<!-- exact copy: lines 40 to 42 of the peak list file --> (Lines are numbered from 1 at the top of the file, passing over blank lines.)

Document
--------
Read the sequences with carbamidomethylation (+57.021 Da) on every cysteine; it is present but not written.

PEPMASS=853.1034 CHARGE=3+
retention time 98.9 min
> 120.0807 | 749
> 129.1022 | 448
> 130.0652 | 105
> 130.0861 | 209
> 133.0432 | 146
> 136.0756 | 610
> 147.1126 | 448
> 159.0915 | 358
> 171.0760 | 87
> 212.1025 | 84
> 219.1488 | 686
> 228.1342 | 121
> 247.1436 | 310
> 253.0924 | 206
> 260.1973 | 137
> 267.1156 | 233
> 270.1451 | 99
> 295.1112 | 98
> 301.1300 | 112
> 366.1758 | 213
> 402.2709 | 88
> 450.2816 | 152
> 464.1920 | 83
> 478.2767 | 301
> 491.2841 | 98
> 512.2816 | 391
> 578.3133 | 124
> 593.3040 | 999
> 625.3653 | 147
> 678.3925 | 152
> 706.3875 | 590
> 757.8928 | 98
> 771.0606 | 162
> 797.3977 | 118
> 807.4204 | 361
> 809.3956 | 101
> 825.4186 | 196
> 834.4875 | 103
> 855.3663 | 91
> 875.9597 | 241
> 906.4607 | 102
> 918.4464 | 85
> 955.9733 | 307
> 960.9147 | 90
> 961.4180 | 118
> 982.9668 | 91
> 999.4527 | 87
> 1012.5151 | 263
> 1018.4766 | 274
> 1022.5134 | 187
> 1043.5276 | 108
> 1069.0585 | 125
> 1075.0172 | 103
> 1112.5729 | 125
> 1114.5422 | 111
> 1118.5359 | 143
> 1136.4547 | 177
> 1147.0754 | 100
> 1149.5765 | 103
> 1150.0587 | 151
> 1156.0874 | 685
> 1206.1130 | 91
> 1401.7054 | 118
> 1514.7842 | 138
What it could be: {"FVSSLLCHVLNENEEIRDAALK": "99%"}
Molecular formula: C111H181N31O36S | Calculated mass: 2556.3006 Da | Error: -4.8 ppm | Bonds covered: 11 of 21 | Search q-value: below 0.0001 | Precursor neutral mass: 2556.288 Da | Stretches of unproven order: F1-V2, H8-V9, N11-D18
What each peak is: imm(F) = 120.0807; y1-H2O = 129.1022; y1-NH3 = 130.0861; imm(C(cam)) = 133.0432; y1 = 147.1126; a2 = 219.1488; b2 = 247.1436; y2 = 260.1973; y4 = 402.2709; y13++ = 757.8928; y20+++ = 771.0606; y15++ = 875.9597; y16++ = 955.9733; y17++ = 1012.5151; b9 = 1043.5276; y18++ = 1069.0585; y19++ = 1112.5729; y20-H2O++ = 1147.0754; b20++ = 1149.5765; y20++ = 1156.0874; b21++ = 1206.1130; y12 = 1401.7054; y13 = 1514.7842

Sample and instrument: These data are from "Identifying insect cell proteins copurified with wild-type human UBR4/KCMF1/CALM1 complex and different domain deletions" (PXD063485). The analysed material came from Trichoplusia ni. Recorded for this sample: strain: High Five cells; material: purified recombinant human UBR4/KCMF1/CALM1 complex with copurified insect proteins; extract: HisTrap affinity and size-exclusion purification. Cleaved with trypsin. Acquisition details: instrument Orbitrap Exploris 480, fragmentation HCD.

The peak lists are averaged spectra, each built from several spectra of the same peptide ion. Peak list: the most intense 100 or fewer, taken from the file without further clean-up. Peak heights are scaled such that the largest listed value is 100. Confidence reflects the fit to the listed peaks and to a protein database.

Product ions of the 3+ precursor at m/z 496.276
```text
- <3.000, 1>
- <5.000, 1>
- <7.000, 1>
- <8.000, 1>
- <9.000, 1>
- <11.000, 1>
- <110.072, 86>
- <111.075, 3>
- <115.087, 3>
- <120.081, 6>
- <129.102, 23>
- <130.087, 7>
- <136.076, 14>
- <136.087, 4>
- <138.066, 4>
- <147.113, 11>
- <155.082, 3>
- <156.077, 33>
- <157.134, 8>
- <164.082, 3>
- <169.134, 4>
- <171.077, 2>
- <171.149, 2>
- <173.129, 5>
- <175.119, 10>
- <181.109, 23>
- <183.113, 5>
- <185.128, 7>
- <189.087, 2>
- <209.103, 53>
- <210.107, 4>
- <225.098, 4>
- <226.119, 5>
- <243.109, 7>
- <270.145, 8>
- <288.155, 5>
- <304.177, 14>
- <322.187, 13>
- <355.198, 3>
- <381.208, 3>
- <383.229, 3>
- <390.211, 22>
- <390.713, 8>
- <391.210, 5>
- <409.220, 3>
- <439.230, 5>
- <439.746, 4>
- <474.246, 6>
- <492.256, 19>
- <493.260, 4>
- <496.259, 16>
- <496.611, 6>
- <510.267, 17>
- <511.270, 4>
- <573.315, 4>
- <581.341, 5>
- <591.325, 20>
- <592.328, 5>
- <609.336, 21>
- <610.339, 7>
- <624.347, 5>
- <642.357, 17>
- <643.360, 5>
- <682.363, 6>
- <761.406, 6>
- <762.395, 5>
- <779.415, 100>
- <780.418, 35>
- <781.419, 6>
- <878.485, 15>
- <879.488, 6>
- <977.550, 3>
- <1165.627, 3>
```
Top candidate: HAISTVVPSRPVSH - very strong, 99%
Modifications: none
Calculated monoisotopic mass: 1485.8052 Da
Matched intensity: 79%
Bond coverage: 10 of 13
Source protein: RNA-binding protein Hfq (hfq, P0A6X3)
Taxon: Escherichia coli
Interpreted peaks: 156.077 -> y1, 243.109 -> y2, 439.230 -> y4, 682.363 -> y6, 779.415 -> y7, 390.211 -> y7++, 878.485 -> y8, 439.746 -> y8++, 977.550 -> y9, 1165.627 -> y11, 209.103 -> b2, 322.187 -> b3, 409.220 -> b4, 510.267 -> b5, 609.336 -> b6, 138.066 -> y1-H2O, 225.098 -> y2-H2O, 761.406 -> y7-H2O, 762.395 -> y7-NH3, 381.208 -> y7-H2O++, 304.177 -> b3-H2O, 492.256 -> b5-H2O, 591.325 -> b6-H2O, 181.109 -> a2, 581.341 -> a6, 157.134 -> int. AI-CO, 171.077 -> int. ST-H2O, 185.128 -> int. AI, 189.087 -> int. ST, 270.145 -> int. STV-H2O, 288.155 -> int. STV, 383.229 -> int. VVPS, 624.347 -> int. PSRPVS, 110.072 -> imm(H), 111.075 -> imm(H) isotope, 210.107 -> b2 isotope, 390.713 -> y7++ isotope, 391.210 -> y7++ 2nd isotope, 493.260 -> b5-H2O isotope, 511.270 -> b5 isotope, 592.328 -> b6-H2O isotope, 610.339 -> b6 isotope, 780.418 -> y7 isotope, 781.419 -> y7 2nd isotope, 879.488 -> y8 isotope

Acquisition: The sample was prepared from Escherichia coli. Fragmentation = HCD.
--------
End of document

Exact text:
> 825.4186 | 196
> 834.4875 | 103
> 855.3663 | 91